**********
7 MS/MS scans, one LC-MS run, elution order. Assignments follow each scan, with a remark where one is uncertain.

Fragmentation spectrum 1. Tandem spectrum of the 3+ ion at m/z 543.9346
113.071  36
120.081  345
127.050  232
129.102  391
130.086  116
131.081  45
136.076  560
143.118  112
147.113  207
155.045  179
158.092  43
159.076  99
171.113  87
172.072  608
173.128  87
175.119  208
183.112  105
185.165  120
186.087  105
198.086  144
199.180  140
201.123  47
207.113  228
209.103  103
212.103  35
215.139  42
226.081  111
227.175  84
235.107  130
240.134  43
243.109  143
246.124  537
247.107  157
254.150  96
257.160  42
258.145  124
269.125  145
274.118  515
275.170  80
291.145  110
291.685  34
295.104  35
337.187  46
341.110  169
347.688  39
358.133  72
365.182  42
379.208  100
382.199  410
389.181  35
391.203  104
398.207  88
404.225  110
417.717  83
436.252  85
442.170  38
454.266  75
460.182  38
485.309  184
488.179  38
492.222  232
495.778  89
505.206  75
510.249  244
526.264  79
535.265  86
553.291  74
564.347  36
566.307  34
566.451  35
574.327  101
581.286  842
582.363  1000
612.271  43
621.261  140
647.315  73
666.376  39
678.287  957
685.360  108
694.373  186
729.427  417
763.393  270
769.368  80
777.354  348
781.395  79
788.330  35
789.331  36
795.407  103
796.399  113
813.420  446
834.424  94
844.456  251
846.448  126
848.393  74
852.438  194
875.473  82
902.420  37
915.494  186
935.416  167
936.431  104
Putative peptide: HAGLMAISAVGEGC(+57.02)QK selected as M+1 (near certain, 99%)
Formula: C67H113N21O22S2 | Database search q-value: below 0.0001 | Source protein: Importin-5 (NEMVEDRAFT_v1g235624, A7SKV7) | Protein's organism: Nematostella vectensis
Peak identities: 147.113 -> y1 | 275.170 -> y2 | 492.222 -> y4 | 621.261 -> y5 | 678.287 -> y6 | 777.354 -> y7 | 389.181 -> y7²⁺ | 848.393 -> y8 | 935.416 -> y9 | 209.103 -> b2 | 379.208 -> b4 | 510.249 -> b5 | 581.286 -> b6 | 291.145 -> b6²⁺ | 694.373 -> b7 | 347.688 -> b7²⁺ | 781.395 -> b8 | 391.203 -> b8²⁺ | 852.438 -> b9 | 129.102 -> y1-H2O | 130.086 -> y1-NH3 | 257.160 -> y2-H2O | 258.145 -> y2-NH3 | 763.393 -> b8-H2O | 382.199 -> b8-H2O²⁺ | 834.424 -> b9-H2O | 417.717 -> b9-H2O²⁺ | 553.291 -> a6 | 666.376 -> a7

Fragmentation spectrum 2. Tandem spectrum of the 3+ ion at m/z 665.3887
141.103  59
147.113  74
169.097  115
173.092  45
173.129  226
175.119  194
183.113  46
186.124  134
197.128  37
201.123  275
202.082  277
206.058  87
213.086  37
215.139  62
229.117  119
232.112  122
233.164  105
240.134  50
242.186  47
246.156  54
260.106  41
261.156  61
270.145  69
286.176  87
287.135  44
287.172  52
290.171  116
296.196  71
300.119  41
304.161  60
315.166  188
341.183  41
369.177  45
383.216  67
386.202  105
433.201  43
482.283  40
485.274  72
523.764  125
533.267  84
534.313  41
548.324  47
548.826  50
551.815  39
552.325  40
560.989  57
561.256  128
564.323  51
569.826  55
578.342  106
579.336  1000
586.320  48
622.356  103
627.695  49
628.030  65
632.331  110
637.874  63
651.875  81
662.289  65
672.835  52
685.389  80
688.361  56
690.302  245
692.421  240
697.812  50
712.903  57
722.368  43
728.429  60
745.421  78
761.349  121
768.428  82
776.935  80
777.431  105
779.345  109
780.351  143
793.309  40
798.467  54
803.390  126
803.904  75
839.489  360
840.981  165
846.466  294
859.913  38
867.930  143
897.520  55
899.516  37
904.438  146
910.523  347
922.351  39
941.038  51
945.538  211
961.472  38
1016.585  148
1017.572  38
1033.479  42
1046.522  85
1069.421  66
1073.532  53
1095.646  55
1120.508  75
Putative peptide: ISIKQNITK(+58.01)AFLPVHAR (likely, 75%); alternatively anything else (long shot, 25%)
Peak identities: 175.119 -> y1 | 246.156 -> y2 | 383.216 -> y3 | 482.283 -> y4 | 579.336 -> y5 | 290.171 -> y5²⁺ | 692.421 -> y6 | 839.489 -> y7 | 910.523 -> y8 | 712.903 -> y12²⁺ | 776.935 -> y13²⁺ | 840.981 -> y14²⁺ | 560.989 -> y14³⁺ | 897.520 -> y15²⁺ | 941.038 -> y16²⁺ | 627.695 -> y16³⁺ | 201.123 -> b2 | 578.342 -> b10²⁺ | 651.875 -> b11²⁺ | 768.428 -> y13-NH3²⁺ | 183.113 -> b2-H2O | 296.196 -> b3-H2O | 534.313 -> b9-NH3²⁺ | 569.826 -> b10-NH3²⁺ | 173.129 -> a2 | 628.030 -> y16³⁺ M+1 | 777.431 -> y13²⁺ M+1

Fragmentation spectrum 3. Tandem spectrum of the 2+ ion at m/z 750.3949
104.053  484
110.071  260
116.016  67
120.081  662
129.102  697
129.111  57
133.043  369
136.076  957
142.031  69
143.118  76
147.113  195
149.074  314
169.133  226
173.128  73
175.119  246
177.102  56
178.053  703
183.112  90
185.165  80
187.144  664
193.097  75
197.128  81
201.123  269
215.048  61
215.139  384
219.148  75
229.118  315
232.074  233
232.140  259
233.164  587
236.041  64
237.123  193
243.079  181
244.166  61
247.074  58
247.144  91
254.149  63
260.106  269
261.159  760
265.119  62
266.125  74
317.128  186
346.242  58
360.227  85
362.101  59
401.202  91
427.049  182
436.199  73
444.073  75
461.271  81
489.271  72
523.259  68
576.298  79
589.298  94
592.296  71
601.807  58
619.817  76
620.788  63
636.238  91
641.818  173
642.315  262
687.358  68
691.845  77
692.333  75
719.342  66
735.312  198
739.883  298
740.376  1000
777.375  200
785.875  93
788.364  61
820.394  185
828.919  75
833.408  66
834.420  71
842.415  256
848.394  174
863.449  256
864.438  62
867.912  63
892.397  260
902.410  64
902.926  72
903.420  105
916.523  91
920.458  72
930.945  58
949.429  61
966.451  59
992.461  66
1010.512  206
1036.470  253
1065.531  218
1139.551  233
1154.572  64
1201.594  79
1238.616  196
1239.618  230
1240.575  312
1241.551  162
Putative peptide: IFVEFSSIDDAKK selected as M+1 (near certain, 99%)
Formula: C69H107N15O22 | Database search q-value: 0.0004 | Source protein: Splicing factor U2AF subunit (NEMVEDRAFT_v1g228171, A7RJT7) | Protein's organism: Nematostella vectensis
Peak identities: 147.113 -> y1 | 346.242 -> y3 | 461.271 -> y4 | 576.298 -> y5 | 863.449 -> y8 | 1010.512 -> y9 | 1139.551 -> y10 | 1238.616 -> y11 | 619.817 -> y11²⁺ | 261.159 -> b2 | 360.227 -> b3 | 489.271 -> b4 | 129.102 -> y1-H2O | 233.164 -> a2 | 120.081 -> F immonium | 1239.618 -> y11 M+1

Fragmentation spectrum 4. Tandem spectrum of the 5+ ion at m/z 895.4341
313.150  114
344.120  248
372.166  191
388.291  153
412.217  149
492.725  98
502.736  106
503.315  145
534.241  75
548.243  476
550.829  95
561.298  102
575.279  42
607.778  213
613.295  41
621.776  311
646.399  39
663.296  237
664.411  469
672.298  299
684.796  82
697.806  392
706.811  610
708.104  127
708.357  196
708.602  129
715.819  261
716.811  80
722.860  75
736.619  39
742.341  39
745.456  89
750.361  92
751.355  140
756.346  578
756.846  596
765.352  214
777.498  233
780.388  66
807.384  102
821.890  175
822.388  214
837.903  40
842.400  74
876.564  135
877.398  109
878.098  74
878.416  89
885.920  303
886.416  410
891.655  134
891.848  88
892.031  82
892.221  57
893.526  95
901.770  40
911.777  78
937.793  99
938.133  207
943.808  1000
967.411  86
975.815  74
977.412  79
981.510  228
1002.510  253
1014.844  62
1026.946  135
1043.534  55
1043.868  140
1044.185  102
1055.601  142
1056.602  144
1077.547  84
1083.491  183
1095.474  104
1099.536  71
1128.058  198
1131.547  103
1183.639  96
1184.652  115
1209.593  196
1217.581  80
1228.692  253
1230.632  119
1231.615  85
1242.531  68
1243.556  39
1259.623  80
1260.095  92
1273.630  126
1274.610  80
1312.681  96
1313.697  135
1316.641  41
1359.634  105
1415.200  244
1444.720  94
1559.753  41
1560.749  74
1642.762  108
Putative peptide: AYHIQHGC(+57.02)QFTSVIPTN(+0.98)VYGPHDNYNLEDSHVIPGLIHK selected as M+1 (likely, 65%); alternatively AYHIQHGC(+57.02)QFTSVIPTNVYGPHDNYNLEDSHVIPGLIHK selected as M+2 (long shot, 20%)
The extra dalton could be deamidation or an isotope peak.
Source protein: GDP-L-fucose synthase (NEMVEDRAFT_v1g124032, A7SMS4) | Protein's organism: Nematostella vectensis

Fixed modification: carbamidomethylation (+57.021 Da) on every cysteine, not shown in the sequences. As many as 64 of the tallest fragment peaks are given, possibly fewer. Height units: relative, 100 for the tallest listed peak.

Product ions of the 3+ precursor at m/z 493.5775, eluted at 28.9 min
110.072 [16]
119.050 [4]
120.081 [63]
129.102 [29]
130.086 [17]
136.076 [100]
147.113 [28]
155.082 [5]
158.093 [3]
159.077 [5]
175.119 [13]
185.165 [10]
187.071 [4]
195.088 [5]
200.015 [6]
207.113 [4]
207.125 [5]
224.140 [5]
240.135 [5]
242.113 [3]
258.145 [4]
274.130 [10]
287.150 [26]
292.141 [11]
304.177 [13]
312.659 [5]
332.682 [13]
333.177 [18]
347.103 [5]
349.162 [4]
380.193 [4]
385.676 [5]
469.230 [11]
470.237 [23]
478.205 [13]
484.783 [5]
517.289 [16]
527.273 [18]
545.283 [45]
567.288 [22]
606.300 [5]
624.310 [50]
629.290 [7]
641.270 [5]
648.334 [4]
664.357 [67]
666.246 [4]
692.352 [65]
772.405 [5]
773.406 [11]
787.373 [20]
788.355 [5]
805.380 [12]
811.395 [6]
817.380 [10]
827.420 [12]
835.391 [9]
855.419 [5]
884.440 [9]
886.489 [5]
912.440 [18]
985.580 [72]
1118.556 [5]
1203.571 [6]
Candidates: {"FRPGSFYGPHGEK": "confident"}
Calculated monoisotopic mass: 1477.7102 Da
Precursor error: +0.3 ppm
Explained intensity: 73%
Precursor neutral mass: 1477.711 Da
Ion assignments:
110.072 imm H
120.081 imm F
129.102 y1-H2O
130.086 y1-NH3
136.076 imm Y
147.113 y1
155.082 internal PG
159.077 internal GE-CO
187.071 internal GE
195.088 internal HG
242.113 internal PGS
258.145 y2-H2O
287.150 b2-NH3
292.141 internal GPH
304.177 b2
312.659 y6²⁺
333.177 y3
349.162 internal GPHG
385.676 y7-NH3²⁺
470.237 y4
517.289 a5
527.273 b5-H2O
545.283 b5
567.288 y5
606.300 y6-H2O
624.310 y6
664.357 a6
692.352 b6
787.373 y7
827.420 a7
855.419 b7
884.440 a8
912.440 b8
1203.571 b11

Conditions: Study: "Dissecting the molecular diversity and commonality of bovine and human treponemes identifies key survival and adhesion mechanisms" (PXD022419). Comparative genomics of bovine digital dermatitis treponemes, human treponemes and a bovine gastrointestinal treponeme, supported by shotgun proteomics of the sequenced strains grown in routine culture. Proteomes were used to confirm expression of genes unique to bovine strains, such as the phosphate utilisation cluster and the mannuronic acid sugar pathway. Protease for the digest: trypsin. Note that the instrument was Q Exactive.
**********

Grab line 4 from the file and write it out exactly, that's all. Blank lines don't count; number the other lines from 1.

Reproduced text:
120.081  345